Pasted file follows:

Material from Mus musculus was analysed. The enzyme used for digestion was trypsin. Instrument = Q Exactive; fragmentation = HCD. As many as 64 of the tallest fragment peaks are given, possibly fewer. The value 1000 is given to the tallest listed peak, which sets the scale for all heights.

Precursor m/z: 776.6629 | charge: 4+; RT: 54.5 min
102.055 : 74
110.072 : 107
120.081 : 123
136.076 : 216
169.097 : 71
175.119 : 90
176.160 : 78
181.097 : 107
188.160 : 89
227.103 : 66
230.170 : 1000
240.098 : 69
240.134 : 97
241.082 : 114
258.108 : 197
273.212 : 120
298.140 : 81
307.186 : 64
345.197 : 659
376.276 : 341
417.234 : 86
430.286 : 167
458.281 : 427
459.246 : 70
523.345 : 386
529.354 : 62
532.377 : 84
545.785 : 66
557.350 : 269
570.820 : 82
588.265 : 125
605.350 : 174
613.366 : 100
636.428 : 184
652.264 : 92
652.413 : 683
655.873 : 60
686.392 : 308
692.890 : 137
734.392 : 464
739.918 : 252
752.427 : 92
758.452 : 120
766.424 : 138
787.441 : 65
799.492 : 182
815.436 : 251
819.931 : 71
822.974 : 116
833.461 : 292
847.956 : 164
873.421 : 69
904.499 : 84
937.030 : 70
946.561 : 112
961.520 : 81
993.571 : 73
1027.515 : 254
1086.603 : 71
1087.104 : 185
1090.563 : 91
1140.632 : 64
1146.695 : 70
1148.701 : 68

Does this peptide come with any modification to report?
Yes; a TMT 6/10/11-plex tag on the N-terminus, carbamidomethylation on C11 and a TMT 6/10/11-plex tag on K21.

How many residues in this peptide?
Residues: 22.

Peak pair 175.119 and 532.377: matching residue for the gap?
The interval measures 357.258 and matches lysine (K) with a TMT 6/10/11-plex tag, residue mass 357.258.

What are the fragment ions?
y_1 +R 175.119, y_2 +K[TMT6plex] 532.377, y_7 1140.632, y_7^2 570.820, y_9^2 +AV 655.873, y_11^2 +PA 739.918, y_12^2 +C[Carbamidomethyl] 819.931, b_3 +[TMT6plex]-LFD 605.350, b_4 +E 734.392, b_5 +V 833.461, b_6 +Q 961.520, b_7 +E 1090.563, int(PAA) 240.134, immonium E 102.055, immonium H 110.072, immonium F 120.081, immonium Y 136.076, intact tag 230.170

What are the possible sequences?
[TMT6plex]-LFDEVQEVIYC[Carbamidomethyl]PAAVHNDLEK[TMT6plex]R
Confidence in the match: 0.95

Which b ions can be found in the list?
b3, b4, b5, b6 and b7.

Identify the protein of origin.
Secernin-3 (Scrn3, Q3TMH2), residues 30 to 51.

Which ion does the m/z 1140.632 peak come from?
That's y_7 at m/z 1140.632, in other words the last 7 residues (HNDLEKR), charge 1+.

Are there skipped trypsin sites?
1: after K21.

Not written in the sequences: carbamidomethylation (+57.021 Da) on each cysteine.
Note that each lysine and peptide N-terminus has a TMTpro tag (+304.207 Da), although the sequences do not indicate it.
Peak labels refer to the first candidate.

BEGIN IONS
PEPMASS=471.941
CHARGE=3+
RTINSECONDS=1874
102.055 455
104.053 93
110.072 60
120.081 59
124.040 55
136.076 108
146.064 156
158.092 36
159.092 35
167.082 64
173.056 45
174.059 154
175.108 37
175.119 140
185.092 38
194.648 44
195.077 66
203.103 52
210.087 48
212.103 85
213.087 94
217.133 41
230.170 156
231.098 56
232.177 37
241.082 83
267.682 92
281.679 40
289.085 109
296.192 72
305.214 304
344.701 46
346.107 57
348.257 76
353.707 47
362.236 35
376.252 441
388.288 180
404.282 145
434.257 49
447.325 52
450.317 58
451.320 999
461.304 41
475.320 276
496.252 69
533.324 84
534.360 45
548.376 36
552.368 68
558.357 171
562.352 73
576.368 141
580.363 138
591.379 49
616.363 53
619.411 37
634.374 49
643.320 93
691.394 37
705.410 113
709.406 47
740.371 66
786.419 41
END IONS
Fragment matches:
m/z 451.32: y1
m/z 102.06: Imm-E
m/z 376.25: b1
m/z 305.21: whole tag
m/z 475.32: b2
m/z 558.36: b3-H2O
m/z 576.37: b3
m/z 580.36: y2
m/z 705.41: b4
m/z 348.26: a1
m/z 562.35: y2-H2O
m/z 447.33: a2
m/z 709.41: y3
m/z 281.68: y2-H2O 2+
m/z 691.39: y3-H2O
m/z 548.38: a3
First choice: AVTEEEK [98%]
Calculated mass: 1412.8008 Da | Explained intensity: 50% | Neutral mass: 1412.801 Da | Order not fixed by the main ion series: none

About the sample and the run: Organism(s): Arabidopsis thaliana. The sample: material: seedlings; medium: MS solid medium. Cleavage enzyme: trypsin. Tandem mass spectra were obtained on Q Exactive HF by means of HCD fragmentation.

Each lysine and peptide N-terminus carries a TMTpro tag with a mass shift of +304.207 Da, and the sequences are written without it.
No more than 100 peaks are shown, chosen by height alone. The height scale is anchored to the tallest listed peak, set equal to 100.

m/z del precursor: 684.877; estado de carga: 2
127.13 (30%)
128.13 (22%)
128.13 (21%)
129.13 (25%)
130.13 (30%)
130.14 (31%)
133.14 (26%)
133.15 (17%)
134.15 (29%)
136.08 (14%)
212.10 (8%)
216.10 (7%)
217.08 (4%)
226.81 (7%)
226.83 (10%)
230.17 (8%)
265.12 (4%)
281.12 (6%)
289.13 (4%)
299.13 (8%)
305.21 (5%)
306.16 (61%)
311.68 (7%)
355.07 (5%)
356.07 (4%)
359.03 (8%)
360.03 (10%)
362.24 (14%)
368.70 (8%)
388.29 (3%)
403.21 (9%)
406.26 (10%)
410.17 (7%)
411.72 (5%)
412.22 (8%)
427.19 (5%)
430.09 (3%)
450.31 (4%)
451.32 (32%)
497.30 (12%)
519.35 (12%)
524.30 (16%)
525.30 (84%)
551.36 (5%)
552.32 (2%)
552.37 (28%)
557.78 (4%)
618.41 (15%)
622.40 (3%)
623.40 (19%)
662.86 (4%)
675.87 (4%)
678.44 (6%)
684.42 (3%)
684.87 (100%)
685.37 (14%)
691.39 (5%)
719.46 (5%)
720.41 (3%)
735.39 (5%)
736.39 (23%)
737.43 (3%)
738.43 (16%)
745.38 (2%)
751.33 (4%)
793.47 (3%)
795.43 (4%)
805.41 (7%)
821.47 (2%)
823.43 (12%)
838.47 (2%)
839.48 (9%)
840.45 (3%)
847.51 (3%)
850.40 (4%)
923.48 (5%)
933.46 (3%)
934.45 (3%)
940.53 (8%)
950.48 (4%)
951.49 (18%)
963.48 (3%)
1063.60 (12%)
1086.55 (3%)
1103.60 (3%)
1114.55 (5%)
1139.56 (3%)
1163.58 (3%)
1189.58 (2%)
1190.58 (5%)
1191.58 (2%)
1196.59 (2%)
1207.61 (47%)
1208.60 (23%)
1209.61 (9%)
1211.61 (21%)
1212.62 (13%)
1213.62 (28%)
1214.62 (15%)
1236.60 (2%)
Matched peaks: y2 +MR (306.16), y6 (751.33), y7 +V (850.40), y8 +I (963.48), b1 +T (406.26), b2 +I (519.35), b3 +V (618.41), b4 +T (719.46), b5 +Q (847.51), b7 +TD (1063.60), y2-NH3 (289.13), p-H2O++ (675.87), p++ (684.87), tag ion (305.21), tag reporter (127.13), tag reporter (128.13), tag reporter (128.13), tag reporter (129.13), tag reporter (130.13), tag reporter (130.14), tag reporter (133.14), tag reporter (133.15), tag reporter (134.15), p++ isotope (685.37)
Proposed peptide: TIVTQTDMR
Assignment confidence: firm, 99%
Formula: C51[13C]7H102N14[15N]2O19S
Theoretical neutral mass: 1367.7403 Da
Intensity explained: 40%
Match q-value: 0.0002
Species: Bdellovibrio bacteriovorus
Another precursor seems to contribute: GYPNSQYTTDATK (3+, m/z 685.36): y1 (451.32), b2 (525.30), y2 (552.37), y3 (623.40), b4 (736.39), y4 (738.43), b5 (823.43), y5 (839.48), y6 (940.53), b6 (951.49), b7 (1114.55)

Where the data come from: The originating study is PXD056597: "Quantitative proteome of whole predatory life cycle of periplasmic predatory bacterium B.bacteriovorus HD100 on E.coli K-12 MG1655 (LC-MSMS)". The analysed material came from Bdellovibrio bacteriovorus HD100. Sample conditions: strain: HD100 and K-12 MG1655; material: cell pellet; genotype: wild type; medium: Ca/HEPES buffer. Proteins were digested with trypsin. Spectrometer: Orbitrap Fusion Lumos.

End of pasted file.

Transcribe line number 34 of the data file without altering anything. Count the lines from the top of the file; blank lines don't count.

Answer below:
605.350 : 174